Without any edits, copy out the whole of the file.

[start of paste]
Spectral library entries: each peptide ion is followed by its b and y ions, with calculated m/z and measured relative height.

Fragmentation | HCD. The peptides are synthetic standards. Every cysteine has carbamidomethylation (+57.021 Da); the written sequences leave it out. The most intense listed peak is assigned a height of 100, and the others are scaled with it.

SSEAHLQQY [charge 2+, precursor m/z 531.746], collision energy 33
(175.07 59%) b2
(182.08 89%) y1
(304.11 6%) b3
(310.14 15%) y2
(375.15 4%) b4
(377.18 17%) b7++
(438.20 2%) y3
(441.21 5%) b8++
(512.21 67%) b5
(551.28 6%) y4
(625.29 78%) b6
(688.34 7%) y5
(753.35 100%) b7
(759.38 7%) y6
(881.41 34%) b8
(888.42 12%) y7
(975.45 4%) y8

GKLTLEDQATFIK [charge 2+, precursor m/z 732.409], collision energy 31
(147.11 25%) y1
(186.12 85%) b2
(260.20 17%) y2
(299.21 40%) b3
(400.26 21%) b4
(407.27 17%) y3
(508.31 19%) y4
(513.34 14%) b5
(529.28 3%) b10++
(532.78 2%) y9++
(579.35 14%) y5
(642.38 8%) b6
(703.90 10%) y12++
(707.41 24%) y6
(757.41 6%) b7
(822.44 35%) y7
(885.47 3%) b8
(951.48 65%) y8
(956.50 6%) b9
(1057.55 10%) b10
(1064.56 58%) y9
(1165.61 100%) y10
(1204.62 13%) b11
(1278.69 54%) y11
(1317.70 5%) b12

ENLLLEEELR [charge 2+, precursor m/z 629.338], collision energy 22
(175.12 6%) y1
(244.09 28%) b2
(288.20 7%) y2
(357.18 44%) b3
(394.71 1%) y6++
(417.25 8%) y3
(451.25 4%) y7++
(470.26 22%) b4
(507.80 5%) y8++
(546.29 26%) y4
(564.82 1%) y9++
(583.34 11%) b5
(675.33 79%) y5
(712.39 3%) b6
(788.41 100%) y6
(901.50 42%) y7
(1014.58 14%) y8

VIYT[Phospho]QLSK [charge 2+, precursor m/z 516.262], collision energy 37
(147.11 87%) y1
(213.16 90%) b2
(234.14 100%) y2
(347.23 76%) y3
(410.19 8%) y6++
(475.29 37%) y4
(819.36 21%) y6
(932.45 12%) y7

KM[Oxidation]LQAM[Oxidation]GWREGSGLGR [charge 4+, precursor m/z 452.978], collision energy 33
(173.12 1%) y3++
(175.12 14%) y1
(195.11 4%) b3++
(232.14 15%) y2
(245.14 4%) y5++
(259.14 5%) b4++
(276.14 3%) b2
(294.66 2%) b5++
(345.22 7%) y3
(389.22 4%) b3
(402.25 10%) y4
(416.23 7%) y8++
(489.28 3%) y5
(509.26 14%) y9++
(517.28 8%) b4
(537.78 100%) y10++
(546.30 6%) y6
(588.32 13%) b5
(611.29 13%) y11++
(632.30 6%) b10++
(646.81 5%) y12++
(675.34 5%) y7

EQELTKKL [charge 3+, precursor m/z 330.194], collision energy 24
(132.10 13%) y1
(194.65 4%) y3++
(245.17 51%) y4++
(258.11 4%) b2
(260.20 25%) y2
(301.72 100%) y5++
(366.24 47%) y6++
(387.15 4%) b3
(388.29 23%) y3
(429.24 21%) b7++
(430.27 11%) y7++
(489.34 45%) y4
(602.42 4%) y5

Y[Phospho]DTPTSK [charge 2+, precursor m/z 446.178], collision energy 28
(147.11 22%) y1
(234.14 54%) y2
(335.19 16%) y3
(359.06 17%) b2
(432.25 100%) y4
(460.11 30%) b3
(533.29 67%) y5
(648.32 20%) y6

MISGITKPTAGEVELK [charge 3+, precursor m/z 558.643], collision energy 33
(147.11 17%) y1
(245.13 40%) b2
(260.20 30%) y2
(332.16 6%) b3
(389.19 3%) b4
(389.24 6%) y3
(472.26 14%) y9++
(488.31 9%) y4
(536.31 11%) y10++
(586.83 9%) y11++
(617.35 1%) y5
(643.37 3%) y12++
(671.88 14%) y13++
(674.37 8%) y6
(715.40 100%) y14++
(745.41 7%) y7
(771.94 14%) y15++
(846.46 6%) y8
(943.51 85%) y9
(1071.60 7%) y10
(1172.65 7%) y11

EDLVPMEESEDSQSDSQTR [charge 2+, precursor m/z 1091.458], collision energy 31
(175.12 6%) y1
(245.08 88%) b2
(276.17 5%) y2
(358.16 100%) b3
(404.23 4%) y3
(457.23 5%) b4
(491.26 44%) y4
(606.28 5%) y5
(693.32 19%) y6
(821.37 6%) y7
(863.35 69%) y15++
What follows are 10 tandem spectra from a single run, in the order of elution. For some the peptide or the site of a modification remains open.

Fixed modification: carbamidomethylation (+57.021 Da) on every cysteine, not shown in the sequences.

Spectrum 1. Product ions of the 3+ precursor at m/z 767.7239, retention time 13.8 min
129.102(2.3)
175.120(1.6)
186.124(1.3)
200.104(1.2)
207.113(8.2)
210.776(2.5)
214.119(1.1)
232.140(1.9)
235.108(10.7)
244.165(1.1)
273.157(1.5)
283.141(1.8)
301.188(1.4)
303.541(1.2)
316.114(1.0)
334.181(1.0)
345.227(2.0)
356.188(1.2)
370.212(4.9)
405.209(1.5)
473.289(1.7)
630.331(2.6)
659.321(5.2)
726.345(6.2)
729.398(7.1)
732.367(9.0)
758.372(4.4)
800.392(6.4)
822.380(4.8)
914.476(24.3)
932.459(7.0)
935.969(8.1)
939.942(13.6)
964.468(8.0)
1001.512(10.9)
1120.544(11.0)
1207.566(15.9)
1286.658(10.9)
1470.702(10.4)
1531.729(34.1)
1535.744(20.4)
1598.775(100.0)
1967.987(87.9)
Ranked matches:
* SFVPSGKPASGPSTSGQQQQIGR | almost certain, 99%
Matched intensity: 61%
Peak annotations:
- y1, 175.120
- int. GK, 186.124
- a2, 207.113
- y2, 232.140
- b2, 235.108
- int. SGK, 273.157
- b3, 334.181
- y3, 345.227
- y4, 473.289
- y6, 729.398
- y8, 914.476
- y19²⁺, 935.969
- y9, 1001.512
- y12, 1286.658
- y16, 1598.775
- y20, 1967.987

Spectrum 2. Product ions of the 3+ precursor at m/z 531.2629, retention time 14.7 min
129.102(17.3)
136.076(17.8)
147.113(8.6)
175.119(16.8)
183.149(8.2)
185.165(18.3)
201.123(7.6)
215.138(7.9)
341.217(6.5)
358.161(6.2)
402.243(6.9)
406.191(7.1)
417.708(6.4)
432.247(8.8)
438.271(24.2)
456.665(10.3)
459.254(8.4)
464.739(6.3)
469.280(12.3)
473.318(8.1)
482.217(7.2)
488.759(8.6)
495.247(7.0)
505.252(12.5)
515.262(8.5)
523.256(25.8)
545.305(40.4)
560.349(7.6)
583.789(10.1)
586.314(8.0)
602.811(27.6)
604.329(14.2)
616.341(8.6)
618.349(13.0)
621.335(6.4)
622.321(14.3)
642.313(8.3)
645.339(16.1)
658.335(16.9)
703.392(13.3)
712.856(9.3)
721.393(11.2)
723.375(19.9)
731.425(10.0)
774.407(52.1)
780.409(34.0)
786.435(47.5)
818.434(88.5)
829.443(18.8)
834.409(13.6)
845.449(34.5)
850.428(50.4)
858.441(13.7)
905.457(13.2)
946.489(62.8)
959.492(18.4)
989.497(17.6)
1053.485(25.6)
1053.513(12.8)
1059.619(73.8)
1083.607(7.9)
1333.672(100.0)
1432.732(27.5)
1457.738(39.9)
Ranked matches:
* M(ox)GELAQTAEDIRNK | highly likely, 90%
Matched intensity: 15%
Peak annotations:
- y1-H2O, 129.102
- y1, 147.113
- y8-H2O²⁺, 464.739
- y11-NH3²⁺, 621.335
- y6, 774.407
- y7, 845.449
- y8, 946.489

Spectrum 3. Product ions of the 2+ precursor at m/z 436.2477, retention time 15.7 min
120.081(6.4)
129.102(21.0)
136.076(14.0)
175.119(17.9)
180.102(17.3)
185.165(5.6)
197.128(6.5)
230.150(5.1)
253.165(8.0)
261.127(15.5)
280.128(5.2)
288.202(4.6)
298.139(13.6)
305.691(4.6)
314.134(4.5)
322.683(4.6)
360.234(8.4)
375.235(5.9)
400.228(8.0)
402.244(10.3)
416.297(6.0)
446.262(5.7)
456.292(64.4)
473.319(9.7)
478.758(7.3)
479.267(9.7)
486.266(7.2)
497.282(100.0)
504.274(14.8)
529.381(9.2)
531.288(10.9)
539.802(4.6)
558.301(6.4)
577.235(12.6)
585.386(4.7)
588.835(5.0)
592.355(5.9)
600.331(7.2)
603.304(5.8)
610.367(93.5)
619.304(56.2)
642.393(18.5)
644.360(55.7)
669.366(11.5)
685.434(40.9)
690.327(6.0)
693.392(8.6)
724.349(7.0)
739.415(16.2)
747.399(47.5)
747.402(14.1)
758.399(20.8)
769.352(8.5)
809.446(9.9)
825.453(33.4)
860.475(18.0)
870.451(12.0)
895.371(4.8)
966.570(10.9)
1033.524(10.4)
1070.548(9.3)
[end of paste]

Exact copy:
Spectral library entries: each peptide ion is followed by its b and y ions, with calculated m/z and measured relative height.

Fragmentation | HCD. The peptides are synthetic standards. Every cysteine has carbamidomethylation (+57.021 Da); the written sequences leave it out. The most intense listed peak is assigned a height of 100, and the others are scaled with it.

SSEAHLQQY [charge 2+, precursor m/z 531.746], collision energy 33
(175.07 59%) b2
(182.08 89%) y1
(304.11 6%) b3
(310.14 15%) y2
(375.15 4%) b4
(377.18 17%) b7++
(438.20 2%) y3
(441.21 5%) b8++
(512.21 67%) b5
(551.28 6%) y4
(625.29 78%) b6
(688.34 7%) y5
(753.35 100%) b7
(759.38 7%) y6
(881.41 34%) b8
(888.42 12%) y7
(975.45 4%) y8

GKLTLEDQATFIK [charge 2+, precursor m/z 732.409], collision energy 31
(147.11 25%) y1
(186.12 85%) b2
(260.20 17%) y2
(299.21 40%) b3
(400.26 21%) b4
(407.27 17%) y3
(508.31 19%) y4
(513.34 14%) b5
(529.28 3%) b10++
(532.78 2%) y9++
(579.35 14%) y5
(642.38 8%) b6
(703.90 10%) y12++
(707.41 24%) y6
(757.41 6%) b7
(822.44 35%) y7
(885.47 3%) b8
(951.48 65%) y8
(956.50 6%) b9
(1057.55 10%) b10
(1064.56 58%) y9
(1165.61 100%) y10
(1204.62 13%) b11
(1278.69 54%) y11
(1317.70 5%) b12

ENLLLEEELR [charge 2+, precursor m/z 629.338], collision energy 22
(175.12 6%) y1
(244.09 28%) b2
(288.20 7%) y2
(357.18 44%) b3
(394.71 1%) y6++
(417.25 8%) y3
(451.25 4%) y7++
(470.26 22%) b4
(507.80 5%) y8++
(546.29 26%) y4
(564.82 1%) y9++
(583.34 11%) b5
(675.33 79%) y5
(712.39 3%) b6
(788.41 100%) y6
(901.50 42%) y7
(1014.58 14%) y8

VIYT[Phospho]QLSK [charge 2+, precursor m/z 516.262], collision energy 37
(147.11 87%) y1
(213.16 90%) b2
(234.14 100%) y2
(347.23 76%) y3
(410.19 8%) y6++
(475.29 37%) y4
(819.36 21%) y6
(932.45 12%) y7

KM[Oxidation]LQAM[Oxidation]GWREGSGLGR [charge 4+, precursor m/z 452.978], collision energy 33
(173.12 1%) y3++
(175.12 14%) y1
(195.11 4%) b3++
(232.14 15%) y2
(245.14 4%) y5++
(259.14 5%) b4++
(276.14 3%) b2
(294.66 2%) b5++
(345.22 7%) y3
(389.22 4%) b3
(402.25 10%) y4
(416.23 7%) y8++
(489.28 3%) y5
(509.26 14%) y9++
(517.28 8%) b4
(537.78 100%) y10++
(546.30 6%) y6
(588.32 13%) b5
(611.29 13%) y11++
(632.30 6%) b10++
(646.81 5%) y12++
(675.34 5%) y7

EQELTKKL [charge 3+, precursor m/z 330.194], collision energy 24
(132.10 13%) y1
(194.65 4%) y3++
(245.17 51%) y4++
(258.11 4%) b2
(260.20 25%) y2
(301.72 100%) y5++
(366.24 47%) y6++
(387.15 4%) b3
(388.29 23%) y3
(429.24 21%) b7++
(430.27 11%) y7++
(489.34 45%) y4
(602.42 4%) y5

Y[Phospho]DTPTSK [charge 2+, precursor m/z 446.178], collision energy 28
(147.11 22%) y1
(234.14 54%) y2
(335.19 16%) y3
(359.06 17%) b2
(432.25 100%) y4
(460.11 30%) b3
(533.29 67%) y5
(648.32 20%) y6

MISGITKPTAGEVELK [charge 3+, precursor m/z 558.643], collision energy 33
(147.11 17%) y1
(245.13 40%) b2
(260.20 30%) y2
(332.16 6%) b3
(389.19 3%) b4
(389.24 6%) y3
(472.26 14%) y9++
(488.31 9%) y4
(536.31 11%) y10++
(586.83 9%) y11++
(617.35 1%) y5
(643.37 3%) y12++
(671.88 14%) y13++
(674.37 8%) y6
(715.40 100%) y14++
(745.41 7%) y7
(771.94 14%) y15++
(846.46 6%) y8
(943.51 85%) y9
(1071.60 7%) y10
(1172.65 7%) y11

EDLVPMEESEDSQSDSQTR [charge 2+, precursor m/z 1091.458], collision energy 31
(175.12 6%) y1
(245.08 88%) b2
(276.17 5%) y2
(358.16 100%) b3
(404.23 4%) y3
(457.23 5%) b4
(491.26 44%) y4
(606.28 5%) y5
(693.32 19%) y6
(821.37 6%) y7
(863.35 69%) y15++
What follows are 10 tandem spectra from a single run, in the order of elution. For some the peptide or the site of a modification remains open.

Fixed modification: carbamidomethylation (+57.021 Da) on every cysteine, not shown in the sequences.

Spectrum 1. Product ions of the 3+ precursor at m/z 767.7239, retention time 13.8 min
129.102(2.3)
175.120(1.6)
186.124(1.3)
200.104(1.2)
207.113(8.2)
210.776(2.5)
214.119(1.1)
232.140(1.9)
235.108(10.7)
244.165(1.1)
273.157(1.5)
283.141(1.8)
301.188(1.4)
303.541(1.2)
316.114(1.0)
334.181(1.0)
345.227(2.0)
356.188(1.2)
370.212(4.9)
405.209(1.5)
473.289(1.7)
630.331(2.6)
659.321(5.2)
726.345(6.2)
729.398(7.1)
732.367(9.0)
758.372(4.4)
800.392(6.4)
822.380(4.8)
914.476(24.3)
932.459(7.0)
935.969(8.1)
939.942(13.6)
964.468(8.0)
1001.512(10.9)
1120.544(11.0)
1207.566(15.9)
1286.658(10.9)
1470.702(10.4)
1531.729(34.1)
1535.744(20.4)
1598.775(100.0)
1967.987(87.9)
Ranked matches:
* SFVPSGKPASGPSTSGQQQQIGR | almost certain, 99%
Matched intensity: 61%
Peak annotations:
- y1, 175.120
- int. GK, 186.124
- a2, 207.113
- y2, 232.140
- b2, 235.108
- int. SGK, 273.157
- b3, 334.181
- y3, 345.227
- y4, 473.289
- y6, 729.398
- y8, 914.476
- y19²⁺, 935.969
- y9, 1001.512
- y12, 1286.658
- y16, 1598.775
- y20, 1967.987

Spectrum 2. Product ions of the 3+ precursor at m/z 531.2629, retention time 14.7 min
129.102(17.3)
136.076(17.8)
147.113(8.6)
175.119(16.8)
183.149(8.2)
185.165(18.3)
201.123(7.6)
215.138(7.9)
341.217(6.5)
358.161(6.2)
402.243(6.9)
406.191(7.1)
417.708(6.4)
432.247(8.8)
438.271(24.2)
456.665(10.3)
459.254(8.4)
464.739(6.3)
469.280(12.3)
473.318(8.1)
482.217(7.2)
488.759(8.6)
495.247(7.0)
505.252(12.5)
515.262(8.5)
523.256(25.8)
545.305(40.4)
560.349(7.6)
583.789(10.1)
586.314(8.0)
602.811(27.6)
604.329(14.2)
616.341(8.6)
618.349(13.0)
621.335(6.4)
622.321(14.3)
642.313(8.3)
645.339(16.1)
658.335(16.9)
703.392(13.3)
712.856(9.3)
721.393(11.2)
723.375(19.9)
731.425(10.0)
774.407(52.1)
780.409(34.0)
786.435(47.5)
818.434(88.5)
829.443(18.8)
834.409(13.6)
845.449(34.5)
850.428(50.4)
858.441(13.7)
905.457(13.2)
946.489(62.8)
959.492(18.4)
989.497(17.6)
1053.485(25.6)
1053.513(12.8)
1059.619(73.8)
1083.607(7.9)
1333.672(100.0)
1432.732(27.5)
1457.738(39.9)
Ranked matches:
* M(ox)GELAQTAEDIRNK | highly likely, 90%
Matched intensity: 15%
Peak annotations:
- y1-H2O, 129.102
- y1, 147.113
- y8-H2O²⁺, 464.739
- y11-NH3²⁺, 621.335
- y6, 774.407
- y7, 845.449
- y8, 946.489

Spectrum 3. Product ions of the 2+ precursor at m/z 436.2477, retention time 15.7 min
120.081(6.4)
129.102(21.0)
136.076(14.0)
175.119(17.9)
180.102(17.3)
185.165(5.6)
197.128(6.5)
230.150(5.1)
253.165(8.0)
261.127(15.5)
280.128(5.2)
288.202(4.6)
298.139(13.6)
305.691(4.6)
314.134(4.5)
322.683(4.6)
360.234(8.4)
375.235(5.9)
400.228(8.0)
402.244(10.3)
416.297(6.0)
446.262(5.7)
456.292(64.4)
473.319(9.7)
478.758(7.3)
479.267(9.7)
486.266(7.2)
497.282(100.0)
504.274(14.8)
529.381(9.2)
531.288(10.9)
539.802(4.6)
558.301(6.4)
577.235(12.6)
585.386(4.7)
588.835(5.0)
592.355(5.9)
600.331(7.2)
603.304(5.8)
610.367(93.5)
619.304(56.2)
642.393(18.5)
644.360(55.7)
669.366(11.5)
685.434(40.9)
690.327(6.0)
693.392(8.6)
724.349(7.0)
739.415(16.2)
747.399(47.5)
747.402(14.1)
758.399(20.8)
769.352(8.5)
809.446(9.9)
825.453(33.4)
860.475(18.0)
870.451(12.0)
895.371(4.8)
966.570(10.9)
1033.524(10.4)
1070.548(9.3)